In June 1306 he was defeated at the Battle of Methven and in August he was surprised in Strathfillan, where he had taken refuge. The ladies of his family were sent to Kildrummy in January 1307, and Bruce, almost without a follower, fled to the islands on the western coast of Scotland.
Edward I marched north again in the spring. On his way he granted the Scottish estates of Bruce and his adherents to his own followers and published a bill excommunicating Bruce. Bruce's Queen, Elizabeth, his daughter Marjorie, and his sister, Christina, were captured in a sanctuary at Tain, while his brother Niall was executed. But, on 7 July, Edward I died, leaving Bruce to now be opposed by his feeble son, Edward II and the odds turned to Bruce's favour.
Bruce and his followers returned to the Scottish mainland in February in two groups. One led by Bruce and his brother Edward landed at Turnberry Castle, and began a guerrilla war in southwest Scotland. The second led by his brothers Thomas and Alexander landed slightly further south in Loch Ryan, but they were soon captured and executed. In April Bruce won a small victory over the English at the Battle of Glen Trool, before defeating Aymer de Valence, 2nd Earl of Pembroke at the Battle of Loudoun Hill. He then left his brother Edward in command in Galloway, while he transferred his own operations to Aberdeenshire. He overran Buchan and, after a serious illness, defeated John Comyn, 3rd Earl of Buchan at the Battle of Inverurie in May 1308. He then crossed to Argyll and defeated another body of his enemies at the Battle of Pass of Brander and took Dunstaffnage Castle.
In March 1309, he held his first Parliament at St Andrews, and by August he controlled all of Scotland north of the River Tay. The following year, the clergy of Scotland recognized Bruce as king at a general council. The support given to him by the church in spite of his excommunication was of great political importance.
The next three years saw the capture and reduction of one English held castle or outpost after another: Linlithgow in 1310, Dumbarton in 1311, and Perth, by Bruce himself, in January 1312. Bruce also made raids into northern England. In March 1313 Sir James Douglas captured Roxburgh, and Randolph captured Edinburgh Castle. In May Bruce again raided England and subdued the Isle of Man. About the same time Edward Bruce laid siege to Stirling Castle, whose governor, Sir Philip de Mowbray, agreed to capitulate if not relieved before 24 June 1314.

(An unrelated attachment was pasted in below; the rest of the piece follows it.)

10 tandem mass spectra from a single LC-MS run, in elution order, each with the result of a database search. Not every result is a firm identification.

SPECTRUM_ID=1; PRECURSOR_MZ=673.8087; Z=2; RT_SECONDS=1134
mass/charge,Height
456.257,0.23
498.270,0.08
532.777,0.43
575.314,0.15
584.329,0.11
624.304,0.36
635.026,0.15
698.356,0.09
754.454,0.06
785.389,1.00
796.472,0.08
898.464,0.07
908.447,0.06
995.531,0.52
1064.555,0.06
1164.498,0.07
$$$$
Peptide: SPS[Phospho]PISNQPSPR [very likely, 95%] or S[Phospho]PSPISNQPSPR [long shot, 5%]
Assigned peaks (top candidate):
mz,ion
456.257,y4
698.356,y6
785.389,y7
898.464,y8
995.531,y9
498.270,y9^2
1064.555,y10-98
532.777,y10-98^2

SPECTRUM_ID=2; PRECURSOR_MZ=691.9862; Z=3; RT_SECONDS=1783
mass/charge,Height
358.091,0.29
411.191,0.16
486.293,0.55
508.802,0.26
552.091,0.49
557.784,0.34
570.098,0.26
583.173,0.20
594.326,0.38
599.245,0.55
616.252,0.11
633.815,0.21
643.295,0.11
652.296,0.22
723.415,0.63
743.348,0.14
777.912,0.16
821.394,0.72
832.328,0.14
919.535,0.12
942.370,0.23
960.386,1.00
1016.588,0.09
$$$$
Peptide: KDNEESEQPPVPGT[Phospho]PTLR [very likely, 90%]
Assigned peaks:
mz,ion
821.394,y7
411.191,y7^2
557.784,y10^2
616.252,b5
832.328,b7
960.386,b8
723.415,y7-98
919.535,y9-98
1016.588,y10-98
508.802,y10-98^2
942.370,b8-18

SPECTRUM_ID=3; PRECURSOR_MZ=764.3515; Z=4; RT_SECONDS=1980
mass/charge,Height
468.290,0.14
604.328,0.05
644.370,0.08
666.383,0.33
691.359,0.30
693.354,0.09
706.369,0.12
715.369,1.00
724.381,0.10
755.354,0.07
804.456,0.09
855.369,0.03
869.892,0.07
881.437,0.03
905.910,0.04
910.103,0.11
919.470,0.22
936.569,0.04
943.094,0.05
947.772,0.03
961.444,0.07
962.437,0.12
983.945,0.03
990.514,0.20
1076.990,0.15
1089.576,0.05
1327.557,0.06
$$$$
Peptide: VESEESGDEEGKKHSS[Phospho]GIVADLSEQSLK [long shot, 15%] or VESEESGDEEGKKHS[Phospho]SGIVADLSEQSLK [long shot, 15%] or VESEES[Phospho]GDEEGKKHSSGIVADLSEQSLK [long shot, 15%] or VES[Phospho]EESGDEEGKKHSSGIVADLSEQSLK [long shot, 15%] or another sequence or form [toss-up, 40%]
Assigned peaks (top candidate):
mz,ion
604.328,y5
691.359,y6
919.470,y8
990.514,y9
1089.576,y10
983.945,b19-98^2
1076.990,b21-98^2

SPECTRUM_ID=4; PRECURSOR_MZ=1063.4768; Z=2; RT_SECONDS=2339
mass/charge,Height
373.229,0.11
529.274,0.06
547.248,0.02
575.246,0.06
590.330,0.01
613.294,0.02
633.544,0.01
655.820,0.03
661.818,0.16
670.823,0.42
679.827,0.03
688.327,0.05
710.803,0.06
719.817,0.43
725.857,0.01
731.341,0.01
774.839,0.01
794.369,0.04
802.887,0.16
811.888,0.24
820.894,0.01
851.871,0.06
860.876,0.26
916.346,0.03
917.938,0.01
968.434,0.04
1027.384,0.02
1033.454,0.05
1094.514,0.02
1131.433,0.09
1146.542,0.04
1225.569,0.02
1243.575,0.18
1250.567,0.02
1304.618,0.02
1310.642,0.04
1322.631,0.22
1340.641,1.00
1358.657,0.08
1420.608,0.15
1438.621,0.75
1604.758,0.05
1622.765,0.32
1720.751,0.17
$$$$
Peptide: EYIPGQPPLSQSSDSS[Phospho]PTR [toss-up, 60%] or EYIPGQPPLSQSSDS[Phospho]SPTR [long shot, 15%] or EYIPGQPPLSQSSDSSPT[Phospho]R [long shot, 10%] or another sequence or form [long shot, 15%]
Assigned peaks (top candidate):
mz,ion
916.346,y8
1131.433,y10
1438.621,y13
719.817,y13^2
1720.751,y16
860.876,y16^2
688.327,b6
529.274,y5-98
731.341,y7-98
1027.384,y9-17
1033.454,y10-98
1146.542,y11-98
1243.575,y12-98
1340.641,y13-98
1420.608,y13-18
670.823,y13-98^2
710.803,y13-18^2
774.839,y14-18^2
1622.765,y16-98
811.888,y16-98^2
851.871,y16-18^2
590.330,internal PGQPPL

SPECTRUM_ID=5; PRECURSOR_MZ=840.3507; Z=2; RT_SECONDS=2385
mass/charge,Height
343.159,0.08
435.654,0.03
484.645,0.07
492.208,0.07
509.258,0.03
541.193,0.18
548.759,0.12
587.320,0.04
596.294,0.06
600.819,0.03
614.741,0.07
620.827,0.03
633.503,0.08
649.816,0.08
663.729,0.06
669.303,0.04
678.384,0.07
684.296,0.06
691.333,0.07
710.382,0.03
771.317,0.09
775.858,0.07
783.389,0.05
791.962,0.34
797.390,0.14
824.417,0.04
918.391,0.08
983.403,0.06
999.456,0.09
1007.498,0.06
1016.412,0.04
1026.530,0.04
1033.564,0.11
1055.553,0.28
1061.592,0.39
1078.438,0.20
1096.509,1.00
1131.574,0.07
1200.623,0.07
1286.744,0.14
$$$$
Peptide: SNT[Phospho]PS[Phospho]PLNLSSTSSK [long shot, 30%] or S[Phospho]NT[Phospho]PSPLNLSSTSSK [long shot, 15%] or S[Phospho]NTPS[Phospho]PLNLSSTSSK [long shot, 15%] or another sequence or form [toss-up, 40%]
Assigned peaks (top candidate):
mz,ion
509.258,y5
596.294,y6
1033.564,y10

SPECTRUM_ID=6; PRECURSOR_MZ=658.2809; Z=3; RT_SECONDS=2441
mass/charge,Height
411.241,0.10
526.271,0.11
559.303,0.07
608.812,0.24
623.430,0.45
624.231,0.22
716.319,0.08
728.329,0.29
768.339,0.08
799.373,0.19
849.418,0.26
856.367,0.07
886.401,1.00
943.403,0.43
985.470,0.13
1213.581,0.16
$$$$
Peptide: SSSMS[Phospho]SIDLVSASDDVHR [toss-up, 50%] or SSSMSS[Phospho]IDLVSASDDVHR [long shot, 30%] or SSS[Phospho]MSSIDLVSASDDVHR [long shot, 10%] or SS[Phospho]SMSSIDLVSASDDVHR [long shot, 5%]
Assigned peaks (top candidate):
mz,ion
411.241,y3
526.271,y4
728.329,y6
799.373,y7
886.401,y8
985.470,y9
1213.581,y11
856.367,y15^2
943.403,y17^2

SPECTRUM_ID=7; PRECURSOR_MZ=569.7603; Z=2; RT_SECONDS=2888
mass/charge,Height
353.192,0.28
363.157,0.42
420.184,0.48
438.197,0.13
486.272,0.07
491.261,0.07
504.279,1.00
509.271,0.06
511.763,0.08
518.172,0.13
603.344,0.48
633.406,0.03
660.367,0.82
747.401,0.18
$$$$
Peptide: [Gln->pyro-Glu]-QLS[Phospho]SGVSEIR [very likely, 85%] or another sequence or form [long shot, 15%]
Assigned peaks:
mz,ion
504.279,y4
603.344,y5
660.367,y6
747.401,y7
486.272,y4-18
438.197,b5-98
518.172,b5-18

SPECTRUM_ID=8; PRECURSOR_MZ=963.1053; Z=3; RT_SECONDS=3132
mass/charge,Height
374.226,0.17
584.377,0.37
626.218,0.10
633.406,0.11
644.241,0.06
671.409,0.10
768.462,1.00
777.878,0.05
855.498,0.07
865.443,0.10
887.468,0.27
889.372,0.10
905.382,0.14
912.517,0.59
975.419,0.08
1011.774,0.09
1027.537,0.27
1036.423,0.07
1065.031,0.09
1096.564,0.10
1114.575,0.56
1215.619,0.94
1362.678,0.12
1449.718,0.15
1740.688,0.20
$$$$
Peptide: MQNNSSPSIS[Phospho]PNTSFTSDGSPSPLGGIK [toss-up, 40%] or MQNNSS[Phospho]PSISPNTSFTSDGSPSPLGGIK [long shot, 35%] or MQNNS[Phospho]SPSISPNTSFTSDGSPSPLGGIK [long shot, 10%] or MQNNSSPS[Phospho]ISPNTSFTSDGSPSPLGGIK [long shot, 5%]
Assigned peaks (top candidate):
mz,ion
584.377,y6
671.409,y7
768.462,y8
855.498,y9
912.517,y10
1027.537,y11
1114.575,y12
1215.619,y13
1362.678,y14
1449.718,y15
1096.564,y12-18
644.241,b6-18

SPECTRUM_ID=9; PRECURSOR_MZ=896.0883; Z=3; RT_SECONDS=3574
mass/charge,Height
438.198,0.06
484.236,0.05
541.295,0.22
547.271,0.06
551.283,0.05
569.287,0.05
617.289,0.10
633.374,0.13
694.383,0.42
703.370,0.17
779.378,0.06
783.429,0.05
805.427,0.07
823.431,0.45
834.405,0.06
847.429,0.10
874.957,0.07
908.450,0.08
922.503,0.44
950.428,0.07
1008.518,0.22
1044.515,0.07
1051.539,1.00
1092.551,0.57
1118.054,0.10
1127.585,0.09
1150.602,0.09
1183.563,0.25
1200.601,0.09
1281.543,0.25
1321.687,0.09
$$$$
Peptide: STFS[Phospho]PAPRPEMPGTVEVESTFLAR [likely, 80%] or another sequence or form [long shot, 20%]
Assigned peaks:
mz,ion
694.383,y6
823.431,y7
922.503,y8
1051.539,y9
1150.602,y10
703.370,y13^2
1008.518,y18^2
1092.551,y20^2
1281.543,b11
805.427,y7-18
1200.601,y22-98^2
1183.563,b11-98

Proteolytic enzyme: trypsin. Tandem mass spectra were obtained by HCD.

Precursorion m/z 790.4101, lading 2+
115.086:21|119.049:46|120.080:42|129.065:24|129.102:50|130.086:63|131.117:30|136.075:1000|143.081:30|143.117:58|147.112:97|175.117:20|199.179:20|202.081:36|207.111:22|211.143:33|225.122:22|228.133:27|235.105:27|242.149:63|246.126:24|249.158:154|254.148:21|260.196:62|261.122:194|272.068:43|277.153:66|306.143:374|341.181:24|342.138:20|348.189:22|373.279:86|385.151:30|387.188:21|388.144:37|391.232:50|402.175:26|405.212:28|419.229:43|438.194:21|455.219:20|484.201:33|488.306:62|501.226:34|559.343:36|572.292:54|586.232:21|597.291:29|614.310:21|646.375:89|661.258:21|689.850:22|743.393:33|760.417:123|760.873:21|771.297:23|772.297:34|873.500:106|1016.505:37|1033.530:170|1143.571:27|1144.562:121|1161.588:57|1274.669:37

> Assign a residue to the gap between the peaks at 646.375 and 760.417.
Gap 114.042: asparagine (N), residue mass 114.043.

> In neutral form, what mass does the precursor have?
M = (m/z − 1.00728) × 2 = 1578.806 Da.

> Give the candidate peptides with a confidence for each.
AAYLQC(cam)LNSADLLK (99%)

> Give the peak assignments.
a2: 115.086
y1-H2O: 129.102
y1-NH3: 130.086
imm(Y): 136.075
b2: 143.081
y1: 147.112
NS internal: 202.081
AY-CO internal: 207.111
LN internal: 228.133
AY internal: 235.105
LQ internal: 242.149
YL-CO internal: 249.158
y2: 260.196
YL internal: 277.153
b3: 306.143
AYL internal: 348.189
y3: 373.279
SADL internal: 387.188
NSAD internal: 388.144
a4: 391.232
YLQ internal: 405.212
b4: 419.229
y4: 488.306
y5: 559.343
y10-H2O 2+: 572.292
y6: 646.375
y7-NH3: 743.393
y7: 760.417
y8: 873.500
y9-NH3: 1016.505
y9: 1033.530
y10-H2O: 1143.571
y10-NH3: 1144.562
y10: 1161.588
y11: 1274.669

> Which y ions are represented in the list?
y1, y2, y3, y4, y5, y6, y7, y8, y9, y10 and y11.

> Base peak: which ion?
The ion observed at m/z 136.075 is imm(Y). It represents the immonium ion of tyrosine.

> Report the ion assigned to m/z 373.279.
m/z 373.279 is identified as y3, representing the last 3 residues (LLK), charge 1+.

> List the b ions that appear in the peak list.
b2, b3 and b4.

The eight years of exhausting but deliberate refusal to meet the English on even ground, have caused many to consider Bruce as one of the great guerrilla leaders of any age. This represented a transformation for one raised as a feudal knight. Bruce secured Scottish independence from England militarily — if not diplomatically — at the Battle of Bannockburn in 1314.
Freed from English threats, Scotland's armies could now invade northern England. Bruce also drove back a subsequent English expedition north of the border, and launched raids into Yorkshire and Lancashire.
Bruce and Ireland
Buoyed by his military successes, Bruce's forces also invaded Ireland in 1315, supposedly to free the country from English rule, but more probably, one suspects, to open a second front in the continuing wars with England. The Irish even crowned Edward Bruce as High King of Ireland in 1316. Robert later went there with another army to assist his brother.
To go with the invasion, Bruce popularized an ideological vision of a "Pan-Gaelic Greater Scotia" with his lineage ruling over both Ireland and Scotland. This propaganda campaign was aided by two factors. The first was his marriage alliance from 1302 with the de Burgh family of the Earldom of Ulster in Ireland; second, Bruce himself on his mother's side of Carrick, was descended from Gaelic royalty - in Scotland. Thus, lineally and geopolitically, Bruce attempted to support his anticipated notion of a pan-Gaelic alliance between Scottish-Irish Gaelic populations, under his kingship.
This is revealed by a letter he sent to the Irish chiefs, where he calls the Scots and Irish collectively nostra nacio (our nation), stressing the common language, customs and heritage of the two peoples: